I am not a stranger to the struggle of addiction or the trauma and negative thought patterns that it typically stems from. I’ve been affected by and intrigued with this realm of the human mind and the mysterious ability we can have of disassociating from our (true) selves to fill an unmet need or emptiness despite the consequences. It beguiles me how we can be in a state of constant maneuvering towards some sense of perceived safety or comfort, with the capacity for both truth and denial, often expressed simultaneously. We’re masters at this, while often yearning for compassion and a sense of belonging to ourselves and those we love. In my search and experience I have discovered that Yoga can be a pivotal tool in healing from addiction.

It’s an exciting time in the field of recovery with remarkable bodies of wisdom, knowledge and expertise leading the way. Recovery is a personal lifetime journey, a developmental process (Marc Lewis, The Biology of Desire) with many twists and turns, peaks and pitfalls, relapses and astounding successes. The ultimate destination is freedom. The aim of Yoga is to cultivate freedom from the limitations of the human condition.

Addiction is displaced longing, we all have a longing to be “at home” with ourselves, comfortable in our own skin, and to be loved. Often because of early childhood stress or abuse, lack of safety, or unmet developmental needs, we look for that longing in other places. Those other places can take the shape of excessive consumption of coffee, cigarettes and sugar, a closet full of shoes, shopping, gambling, overuse of the internet, a string of unfulfilling relationships, harmful drug, alcohol or substance abuse, or the need to be constantly pushing for success and ego gratifications. There are so many ways it expresses itself! We can do this for decades before realizing that what we are really looking for is unattainable from external sources. It all comes back to acknowledging the emptiness, pain, hurt, or discomfort we’ve been carrying, and then developing the capacity to give ourselves the love, time and space we crave from other sources, and opening to receive that love and support from those who can provide it to us.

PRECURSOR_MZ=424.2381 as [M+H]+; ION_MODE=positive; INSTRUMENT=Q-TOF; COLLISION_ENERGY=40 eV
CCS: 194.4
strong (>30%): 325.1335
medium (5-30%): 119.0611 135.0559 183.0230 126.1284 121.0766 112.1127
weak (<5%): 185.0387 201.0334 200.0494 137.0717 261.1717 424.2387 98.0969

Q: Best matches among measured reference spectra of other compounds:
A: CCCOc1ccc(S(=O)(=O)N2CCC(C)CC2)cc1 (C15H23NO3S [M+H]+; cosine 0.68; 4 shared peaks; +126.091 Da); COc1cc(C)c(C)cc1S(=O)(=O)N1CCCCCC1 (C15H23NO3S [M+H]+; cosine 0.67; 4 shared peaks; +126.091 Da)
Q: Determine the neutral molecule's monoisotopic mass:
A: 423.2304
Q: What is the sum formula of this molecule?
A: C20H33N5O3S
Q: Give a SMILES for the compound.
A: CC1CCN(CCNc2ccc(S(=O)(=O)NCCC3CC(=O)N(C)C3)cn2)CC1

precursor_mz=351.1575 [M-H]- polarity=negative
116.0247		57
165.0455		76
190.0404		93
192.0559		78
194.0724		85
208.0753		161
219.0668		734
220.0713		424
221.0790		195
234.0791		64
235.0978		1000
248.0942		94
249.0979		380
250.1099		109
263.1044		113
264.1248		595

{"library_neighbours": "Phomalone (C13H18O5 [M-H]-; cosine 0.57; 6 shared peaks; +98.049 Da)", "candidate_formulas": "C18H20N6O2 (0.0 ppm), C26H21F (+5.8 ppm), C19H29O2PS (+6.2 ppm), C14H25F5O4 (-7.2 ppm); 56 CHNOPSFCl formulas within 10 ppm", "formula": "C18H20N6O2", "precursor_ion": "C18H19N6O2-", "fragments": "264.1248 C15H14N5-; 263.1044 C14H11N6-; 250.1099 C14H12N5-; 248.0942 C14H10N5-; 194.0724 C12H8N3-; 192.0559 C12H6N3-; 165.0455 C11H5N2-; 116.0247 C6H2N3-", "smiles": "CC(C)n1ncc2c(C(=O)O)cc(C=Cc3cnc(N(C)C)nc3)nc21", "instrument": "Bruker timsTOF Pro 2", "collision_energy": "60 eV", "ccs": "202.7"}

From a yogic perspective, we are all addicted to our finite identity; the ego or personality, the known small self. We attach our identity to this as “me” and ultimately experience a profound sense of separation from ourselves, others, and the larger creative consciousness. It’s spiritual distress that seeks a replacement for that connection and this can manifest as abusing addictive substances or perpetuating poor behaviours. The practice of yoga and meditation can reveal to us that we are not alone but exist in a sea of universal energy, which flows through us, and empowers, informs and connects us.

Sat Dharam Kaur ND, founder of Beyond Addiction: The Yogic Path to Recovery

All paths eventually lead home and the path of Kundalini Yoga is a mainline. Specific breathing patterns release long held tensions and strengthen the body-mind connection. The physical Kriyas (purification exercises) aid in detoxifying the body while rebuilding the organs and body systems, moving long held stagnant energy and decreasing cravings to be replaced by healthier habits. Kundalini meditations help to identify areas within ourselves that need changing and personality characteristics we’d like to improve, while deepening a connection to Source, Divinity or God, or whatever it is that you personally deem greater than the ego.

BEYOND ADDICTION: The Yogic Path to Recovery, is a trusted vehicle on this path and available on Hornby at SUN DOOR late this summer. It’s a program built on the life experiences of healing through Kundalini Yoga, Naturopathy and the work of Gabor Mate and other leaders in the field of recovery. It’s open to everyone, providing an opportunity to understand and transform this pervasive and systemic condition in oneself and others.

Recent Posts